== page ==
The Word for today:
Yesterday, we listed the New Testament "books" (actually letters) written by Paul. Let's review:
Romans, 1 and 2 Corinthians , Galatians, Ephesians, Philippians, Colossians, 1 and 2 Thessalonians, 1 and 2 Timothy, Titus, Philemon, and Hebrews (1).
These letters constitute half of the New Testament titles. Here's how they came to be...
The Apostle Paul was the first to launch an organized effort to reach the Roman world with the gospel. In the process he developed an effective strategy.
Traveling with a team rather than alone, he went to areas where the gospel had not been preached. He would typically launch his campaign from an area's major city. Because of his regard for fellow Jews (and because any Gentiles there had some familiarity with Old Testament scriptures) he would speak first at the area's Jewish synagogues (which had been established throughout the Roman world.)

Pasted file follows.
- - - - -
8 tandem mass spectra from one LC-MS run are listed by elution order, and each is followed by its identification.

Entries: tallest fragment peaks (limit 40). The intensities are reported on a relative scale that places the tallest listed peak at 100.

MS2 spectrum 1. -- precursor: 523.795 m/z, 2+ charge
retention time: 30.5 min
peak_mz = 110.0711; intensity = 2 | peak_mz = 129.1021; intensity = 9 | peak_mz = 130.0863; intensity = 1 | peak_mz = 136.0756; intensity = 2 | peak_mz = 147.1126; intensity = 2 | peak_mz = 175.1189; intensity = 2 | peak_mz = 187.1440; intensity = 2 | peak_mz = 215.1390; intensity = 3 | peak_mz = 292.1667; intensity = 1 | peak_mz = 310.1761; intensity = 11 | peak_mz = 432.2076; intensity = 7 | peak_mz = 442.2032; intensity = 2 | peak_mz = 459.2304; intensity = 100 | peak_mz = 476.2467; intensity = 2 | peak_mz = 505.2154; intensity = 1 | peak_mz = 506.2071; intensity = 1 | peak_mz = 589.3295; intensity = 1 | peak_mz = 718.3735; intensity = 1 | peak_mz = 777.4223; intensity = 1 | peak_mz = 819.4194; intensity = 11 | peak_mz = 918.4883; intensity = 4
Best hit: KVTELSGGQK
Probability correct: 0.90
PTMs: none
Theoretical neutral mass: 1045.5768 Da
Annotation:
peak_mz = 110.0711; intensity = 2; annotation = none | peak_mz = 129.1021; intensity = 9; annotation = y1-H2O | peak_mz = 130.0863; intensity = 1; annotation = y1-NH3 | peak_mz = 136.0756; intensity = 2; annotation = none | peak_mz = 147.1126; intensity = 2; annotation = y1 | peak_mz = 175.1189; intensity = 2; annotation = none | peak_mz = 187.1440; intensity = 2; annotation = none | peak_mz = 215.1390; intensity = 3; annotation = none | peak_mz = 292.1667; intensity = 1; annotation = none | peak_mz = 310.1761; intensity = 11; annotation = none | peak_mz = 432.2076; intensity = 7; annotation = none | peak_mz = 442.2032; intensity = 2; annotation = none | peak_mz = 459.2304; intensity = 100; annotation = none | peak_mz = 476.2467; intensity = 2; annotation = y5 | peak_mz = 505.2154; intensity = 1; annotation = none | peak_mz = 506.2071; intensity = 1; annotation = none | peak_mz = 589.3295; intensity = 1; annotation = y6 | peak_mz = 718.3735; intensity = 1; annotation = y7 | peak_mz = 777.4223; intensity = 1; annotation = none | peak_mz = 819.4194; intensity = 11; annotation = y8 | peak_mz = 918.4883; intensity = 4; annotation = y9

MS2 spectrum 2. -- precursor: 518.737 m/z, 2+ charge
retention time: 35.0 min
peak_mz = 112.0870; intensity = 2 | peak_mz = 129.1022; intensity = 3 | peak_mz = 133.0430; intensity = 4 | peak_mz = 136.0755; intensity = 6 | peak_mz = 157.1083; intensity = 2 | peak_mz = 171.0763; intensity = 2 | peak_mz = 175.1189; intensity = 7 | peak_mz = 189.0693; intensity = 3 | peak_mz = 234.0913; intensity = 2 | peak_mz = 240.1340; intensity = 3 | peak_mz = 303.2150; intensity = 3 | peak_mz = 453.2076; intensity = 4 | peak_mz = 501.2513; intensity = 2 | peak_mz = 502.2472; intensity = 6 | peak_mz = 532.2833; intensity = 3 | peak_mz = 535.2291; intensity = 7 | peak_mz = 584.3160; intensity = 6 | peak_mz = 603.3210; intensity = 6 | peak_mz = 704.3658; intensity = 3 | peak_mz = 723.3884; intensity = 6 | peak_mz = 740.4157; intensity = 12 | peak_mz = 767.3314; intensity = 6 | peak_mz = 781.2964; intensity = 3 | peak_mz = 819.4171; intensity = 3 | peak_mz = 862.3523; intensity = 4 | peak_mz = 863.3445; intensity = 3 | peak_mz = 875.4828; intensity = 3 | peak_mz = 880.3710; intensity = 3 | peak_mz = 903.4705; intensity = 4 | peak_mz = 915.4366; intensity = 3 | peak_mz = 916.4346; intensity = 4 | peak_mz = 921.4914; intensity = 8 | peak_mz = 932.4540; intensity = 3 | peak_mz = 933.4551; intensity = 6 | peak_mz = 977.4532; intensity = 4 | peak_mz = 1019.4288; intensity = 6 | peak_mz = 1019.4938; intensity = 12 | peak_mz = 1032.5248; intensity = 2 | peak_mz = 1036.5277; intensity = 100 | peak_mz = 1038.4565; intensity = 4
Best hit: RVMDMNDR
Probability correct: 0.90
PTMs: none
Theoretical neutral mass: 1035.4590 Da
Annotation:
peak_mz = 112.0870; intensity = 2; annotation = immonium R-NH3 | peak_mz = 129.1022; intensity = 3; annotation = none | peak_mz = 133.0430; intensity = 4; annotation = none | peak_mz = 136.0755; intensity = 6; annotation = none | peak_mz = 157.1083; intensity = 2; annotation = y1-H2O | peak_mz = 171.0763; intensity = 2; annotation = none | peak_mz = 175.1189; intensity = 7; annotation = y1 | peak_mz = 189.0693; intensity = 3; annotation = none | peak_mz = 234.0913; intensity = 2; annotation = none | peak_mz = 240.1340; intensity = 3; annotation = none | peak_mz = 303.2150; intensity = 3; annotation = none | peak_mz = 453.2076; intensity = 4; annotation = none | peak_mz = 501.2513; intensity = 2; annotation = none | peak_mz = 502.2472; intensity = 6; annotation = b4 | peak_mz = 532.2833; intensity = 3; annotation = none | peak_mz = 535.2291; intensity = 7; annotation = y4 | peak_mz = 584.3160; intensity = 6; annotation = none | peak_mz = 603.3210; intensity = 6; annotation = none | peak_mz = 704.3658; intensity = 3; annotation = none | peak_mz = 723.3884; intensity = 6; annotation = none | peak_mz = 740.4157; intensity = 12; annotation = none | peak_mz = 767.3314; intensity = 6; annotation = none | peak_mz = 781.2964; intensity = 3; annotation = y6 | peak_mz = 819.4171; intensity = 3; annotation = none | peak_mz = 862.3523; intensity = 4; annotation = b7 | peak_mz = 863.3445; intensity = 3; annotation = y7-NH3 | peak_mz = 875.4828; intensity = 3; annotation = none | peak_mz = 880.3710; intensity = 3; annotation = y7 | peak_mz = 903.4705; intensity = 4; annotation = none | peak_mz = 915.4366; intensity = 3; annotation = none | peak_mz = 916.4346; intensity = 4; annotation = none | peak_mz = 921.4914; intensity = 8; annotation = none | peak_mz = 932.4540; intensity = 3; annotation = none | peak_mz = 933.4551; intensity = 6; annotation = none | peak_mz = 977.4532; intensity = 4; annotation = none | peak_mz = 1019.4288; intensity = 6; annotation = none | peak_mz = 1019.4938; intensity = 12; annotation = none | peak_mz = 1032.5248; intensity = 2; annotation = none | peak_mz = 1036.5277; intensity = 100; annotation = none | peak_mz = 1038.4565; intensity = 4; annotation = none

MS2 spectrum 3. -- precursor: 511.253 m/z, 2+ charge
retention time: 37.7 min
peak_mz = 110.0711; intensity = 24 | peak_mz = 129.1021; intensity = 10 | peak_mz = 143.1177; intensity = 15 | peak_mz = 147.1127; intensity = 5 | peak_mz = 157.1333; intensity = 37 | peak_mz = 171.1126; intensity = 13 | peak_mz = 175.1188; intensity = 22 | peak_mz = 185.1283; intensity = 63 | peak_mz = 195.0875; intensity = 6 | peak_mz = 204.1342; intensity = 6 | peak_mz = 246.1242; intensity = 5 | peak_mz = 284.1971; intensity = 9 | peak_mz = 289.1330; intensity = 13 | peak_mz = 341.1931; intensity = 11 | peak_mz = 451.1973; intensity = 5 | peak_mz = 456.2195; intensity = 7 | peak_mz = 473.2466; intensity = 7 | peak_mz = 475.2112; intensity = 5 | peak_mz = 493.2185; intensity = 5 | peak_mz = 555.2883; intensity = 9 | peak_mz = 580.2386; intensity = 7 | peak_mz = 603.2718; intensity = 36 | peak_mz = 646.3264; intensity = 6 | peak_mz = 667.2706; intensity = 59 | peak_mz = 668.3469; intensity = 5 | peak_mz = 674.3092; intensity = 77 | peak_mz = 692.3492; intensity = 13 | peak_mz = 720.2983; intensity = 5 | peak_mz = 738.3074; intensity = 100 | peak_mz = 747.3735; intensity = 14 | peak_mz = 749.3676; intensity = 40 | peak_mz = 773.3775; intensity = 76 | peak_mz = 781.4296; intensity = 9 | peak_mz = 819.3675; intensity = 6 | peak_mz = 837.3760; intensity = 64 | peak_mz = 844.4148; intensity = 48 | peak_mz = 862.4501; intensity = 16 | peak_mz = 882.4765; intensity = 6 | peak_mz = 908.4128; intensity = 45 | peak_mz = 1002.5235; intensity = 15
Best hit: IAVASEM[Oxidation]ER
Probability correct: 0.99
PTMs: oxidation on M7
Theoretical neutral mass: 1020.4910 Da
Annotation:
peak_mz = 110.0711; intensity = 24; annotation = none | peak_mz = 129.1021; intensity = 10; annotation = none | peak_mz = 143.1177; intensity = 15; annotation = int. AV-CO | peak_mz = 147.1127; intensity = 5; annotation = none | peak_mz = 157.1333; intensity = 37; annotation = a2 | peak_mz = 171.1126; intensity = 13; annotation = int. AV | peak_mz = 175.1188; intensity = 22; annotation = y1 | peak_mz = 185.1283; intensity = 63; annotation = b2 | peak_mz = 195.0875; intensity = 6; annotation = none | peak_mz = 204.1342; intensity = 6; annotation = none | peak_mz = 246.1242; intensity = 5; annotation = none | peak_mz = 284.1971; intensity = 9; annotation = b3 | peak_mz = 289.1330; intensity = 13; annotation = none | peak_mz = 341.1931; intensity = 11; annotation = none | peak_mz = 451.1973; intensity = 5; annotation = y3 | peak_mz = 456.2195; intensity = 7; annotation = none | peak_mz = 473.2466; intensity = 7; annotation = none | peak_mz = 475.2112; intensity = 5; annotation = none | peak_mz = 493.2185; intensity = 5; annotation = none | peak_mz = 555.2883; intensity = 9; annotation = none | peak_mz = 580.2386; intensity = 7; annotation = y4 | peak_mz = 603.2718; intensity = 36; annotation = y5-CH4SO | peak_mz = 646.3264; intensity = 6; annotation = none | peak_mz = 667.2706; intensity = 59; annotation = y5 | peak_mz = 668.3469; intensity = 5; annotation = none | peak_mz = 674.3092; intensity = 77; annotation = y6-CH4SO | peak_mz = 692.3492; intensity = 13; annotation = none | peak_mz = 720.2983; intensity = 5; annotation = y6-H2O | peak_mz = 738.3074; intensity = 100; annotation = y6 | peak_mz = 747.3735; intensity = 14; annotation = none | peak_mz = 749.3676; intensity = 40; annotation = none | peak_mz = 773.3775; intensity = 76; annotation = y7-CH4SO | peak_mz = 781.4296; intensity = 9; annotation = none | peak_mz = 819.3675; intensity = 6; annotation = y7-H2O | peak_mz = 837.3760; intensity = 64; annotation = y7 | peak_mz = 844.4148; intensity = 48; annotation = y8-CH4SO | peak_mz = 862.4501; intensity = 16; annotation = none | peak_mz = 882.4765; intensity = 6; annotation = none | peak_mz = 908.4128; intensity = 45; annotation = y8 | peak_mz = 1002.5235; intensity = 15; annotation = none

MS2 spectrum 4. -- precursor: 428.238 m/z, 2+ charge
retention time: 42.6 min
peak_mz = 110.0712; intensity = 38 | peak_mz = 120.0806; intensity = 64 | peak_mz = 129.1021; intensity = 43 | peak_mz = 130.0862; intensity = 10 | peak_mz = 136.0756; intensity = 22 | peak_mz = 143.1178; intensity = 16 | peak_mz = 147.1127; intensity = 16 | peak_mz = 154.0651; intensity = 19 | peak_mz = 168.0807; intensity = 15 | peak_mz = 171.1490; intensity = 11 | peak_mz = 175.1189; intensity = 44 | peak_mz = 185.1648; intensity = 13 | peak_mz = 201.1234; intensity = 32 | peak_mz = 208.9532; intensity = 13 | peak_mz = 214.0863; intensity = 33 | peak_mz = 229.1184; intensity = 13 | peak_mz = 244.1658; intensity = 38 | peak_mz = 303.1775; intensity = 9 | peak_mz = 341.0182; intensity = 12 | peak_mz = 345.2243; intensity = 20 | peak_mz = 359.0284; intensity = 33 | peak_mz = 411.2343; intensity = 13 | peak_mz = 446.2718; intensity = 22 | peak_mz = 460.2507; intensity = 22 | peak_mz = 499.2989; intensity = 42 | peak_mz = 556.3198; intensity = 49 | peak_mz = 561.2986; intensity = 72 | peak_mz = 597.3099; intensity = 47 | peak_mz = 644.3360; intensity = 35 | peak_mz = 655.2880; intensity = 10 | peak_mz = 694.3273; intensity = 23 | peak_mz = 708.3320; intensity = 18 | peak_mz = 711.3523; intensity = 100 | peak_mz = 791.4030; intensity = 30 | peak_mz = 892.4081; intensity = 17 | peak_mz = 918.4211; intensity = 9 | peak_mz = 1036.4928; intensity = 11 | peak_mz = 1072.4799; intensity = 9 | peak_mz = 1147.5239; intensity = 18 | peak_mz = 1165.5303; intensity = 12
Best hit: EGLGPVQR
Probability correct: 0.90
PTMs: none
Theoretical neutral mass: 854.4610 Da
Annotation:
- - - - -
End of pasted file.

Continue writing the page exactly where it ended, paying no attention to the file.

Those who responded to the gospel formed the nucleus of a local church. Paul and his team would then spend months or occasionally years teaching these new believers. Persecution inevitably developed, at which time the missionary team moved on, trusting the fledgling church to the Holy Spirit. It would then be up to these new believers to reach the outlying areas.
Later on, Paul's team or his representatives revisited the young church. Those who had emerged as spiritual leaders were appointed as elders and the church was given additional teaching.
When a visit was not possible or when Paul heard of special problems, he often wrote a letter of instruction and guidance to the congregation. Some of these letters found their way into your Bible.
As we watch the church being born in Acts, we are also watching scripture in-the-making.
(1) the authorship of Hebrews is uncertain